TSU recruits ex-Peace Corps teachers for education program Classroom experiences used in public schools

June 07, 1993|By Ed Brandt | Ed Brandt,Staff Writer

Molly Mullally expected culture shock when she went to the Central African Republic to teach math in a village school as a member of the Peace Corps.

She didn't expect it when she arrived in Baltimore in 1991 to teach math and French at Canton Middle School in Highlandtown.

"I came here with a lot of false confidence," she said. "I thought I knew how to control a class after teaching in Africa, but I didn't understand the nature of the urban student."

Ms. Mullally, 26, a graduate of Middlebury College in Vermont, is part of a new two-year master of arts in teaching program at Towson State University that recruits ex-Peace Corps members to teach in public schools.

Towson State is one of 15 schools in the nation participating in the Peace Corps program, "Returned Volunteers in Service to America," which began seven years ago at Columbia University.

One of the Peace Corps' goals is to put its volunteers' experience to use when they return home, according to Lois Stover, director of the Peace Corps master's program at TSU.

Responsibility to urban education

"For the most part, the Peace Corps students have fit in well at TSU and in the urban schools," she said. "They make us aware of TSU's responsibility to urban education and the good things that are going [on] there. It's also a way to bring bright, highly motivated individuals into public education."

The first class of nine students received master's degrees at Towson State's commencement in May. A second class of 16 began studies last summer and will graduate next spring. They attend Towson State part time to earn a master's and teach full time in Baltimore City's public schools.

The Abell Foundation provided funding for the first two Peace Corps classes at Towson State. The Dewitt Wallace-Reader's Digest Fund is providing money for the class beginning this summer.

While in the Central African Republic, a country about the size of Texas with a population of 3 million, Ms. Mullally taught math in a small village to grades seven through 10. Her students' ages ranged from 12 to 22.

"They were highly motivated, because schooling is their only way to success," she said. "There is no second chance."

The transition to Canton Middle School was difficult, particularly her first year.

"I had felt all along I would be good at teaching, but I didn't know how to handle the students," she said. "They have a lot of tricks up their sleeves. . . . They see a weakness and jump right in."

The abrupt change caught her unprepared. But school administrators and veteran teachers helped her understand the dynamics of Canton's classrooms. She decided she would learn to control her students.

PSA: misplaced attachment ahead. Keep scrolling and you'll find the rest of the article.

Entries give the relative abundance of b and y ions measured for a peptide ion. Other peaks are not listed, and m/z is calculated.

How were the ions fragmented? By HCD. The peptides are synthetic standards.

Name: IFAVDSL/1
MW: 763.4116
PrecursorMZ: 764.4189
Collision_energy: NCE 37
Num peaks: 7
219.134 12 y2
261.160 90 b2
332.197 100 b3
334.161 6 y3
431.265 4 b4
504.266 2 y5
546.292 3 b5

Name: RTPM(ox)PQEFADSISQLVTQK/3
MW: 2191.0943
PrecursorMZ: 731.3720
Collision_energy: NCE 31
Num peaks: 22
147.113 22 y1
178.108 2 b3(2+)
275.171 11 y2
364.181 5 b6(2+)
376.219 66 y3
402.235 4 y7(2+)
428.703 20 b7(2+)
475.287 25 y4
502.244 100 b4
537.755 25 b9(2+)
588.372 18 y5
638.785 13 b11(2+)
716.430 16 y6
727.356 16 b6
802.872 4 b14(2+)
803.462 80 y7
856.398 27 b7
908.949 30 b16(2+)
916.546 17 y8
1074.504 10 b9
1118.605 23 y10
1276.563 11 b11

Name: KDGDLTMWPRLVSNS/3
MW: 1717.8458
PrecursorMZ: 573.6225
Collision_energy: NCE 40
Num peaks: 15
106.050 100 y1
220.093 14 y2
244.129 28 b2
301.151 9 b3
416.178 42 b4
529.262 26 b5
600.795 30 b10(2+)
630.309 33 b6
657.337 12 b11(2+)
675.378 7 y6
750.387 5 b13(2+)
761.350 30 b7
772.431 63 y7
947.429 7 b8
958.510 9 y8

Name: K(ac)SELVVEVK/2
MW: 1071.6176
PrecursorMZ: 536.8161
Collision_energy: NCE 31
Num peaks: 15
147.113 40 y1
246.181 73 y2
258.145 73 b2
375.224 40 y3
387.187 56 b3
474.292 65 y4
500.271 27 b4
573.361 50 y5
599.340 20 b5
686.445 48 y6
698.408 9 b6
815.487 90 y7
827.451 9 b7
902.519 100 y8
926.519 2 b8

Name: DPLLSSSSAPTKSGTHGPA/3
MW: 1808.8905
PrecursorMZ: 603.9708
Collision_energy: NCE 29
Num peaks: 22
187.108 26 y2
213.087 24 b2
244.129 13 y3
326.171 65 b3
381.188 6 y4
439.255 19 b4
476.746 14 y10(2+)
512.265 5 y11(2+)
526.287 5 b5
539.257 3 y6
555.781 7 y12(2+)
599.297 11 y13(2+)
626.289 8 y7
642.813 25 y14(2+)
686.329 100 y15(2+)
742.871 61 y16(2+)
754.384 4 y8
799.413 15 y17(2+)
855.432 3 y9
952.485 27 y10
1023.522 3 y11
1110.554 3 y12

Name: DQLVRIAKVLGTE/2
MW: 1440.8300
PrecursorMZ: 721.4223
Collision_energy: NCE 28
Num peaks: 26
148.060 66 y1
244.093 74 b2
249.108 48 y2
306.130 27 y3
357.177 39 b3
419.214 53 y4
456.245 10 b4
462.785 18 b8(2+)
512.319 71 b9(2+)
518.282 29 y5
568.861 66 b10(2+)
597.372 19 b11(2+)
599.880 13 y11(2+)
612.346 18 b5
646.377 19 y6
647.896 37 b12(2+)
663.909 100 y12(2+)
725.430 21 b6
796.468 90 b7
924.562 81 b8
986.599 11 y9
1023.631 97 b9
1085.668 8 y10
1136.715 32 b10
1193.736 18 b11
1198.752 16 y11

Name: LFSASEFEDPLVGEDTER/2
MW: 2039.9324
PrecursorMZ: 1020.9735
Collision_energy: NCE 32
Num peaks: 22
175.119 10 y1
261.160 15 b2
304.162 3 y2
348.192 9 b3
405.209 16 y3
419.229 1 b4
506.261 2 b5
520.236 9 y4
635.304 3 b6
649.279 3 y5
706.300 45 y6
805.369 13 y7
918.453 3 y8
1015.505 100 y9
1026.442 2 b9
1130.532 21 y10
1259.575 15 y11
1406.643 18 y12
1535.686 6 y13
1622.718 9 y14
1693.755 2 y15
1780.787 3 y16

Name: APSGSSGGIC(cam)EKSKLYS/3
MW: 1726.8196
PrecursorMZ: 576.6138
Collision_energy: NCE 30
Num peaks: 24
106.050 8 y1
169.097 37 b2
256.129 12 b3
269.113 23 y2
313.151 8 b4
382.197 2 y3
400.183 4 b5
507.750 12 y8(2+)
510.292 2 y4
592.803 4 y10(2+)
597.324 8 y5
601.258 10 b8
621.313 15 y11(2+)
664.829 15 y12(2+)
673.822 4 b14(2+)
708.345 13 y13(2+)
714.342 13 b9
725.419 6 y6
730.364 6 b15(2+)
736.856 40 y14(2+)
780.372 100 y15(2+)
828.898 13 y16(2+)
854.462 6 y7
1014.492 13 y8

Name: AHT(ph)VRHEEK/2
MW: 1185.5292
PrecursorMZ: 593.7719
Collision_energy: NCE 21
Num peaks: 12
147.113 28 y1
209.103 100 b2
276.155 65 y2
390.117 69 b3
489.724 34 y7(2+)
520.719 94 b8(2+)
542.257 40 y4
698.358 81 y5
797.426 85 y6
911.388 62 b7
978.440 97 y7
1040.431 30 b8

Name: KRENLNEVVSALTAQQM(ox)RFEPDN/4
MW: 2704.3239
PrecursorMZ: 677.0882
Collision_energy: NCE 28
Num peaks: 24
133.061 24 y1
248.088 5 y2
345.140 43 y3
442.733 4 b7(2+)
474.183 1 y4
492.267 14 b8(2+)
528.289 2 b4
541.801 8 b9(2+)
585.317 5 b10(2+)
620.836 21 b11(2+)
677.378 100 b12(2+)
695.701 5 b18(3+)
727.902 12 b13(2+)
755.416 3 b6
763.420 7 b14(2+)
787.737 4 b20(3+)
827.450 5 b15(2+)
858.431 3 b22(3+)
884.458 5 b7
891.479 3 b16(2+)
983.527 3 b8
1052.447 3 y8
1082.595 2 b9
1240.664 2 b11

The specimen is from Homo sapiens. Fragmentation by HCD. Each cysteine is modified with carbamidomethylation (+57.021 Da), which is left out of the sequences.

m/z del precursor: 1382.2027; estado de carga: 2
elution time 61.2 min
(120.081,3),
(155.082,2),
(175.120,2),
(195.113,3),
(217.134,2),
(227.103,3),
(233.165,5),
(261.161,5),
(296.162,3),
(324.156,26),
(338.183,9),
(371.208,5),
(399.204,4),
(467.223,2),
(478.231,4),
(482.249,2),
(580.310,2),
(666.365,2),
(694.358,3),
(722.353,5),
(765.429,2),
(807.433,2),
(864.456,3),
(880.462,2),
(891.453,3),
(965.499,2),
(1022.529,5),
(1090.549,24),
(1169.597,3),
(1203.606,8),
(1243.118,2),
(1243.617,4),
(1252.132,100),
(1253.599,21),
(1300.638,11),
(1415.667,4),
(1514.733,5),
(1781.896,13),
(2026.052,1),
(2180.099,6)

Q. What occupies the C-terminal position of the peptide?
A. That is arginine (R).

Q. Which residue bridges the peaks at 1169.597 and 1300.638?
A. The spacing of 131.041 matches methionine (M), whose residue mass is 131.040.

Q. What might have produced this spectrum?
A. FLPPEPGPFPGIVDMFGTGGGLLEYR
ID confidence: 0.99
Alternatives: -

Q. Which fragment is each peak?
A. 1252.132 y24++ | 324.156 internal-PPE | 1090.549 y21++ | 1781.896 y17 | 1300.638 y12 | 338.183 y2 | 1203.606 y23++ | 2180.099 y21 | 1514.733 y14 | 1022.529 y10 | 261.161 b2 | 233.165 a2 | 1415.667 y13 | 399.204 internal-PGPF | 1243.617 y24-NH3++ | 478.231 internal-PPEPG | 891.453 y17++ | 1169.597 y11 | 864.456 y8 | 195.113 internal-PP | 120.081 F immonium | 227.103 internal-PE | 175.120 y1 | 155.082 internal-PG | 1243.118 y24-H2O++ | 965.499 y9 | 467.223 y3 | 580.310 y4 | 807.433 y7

"They're not bad kids, but there's always a couple to start trouble, and the others follow along," she said.

Those types of classroom problems don't exist in the Central African Republic, where about half the population is Christian and polygamous.

"They have a strong, patriarchal family structure," Ms. Mullally said. "The students give you respect."

They do so in a country with few resources, under conditions most Americans would consider primitive.

"They live in mud huts with no electricity. I lived in a mud hut, but it was pretty nice by their standards," Ms. Mullally said.

"They had practically nothing in the way of school supplies and no books. They just copied what I wrote on the blackboard."

Ms. Mullally said she's learned how to handle her urban students and is "very happy at Canton now." She has become involved with Canton's new lacrosse team. She assists with the paperwork, attends most practices and is fascinated by the changes the sport brought about in some of the students.

"Grades and school attendance went up, discipline problems went down," she said.

Many of the ex-Peace Corps teachers -- who receive scholarship support and earn about $22,000 a year as beginning teachers

in the Baltimore public school system -- plan to stay at their current schools.

Wayne Shapiro, 31, is one of them. He taught English and math for two years in Papua New Guinea, and now teaches sixth grade at Robert Poole Middle School in Hampden.

Impact on students

He specializes in teaching through simulation by structuring a mock Congress or city council, or describing the conditions surrounding the Cuban missile crisis.

"I gave them the facts on the crisis, and they figured out a solution. Then I told them what happened," said Mr. Shapiro, a UCLA graduate. "It seems to reach the students, and I think it's having an impact."

Kelly Lehto, 29, a graduate of Southern Illinois, taught English for two years in a small village in Morocco and now teaches English and French, kindergarten through sixth grade, at Roland Park Elementary School. She also plans to stay where she is. "Roland Park has a day care center, which is perfect for me," she said.

Eileen Wallace, 27, a graduate of George Washington University, RTC spent two years teaching math in a mountain village in Honduras. She now teaches Spanish to sixth- and eighth-graders at Roland Park Middle School, and takes a particular interest in handling the "oddball" student who disrupts classroom work.

"You have to bring that person into the mainstream, make that person feel useful and accepted," she said. As for the other students, "You want them to think about how to make things better."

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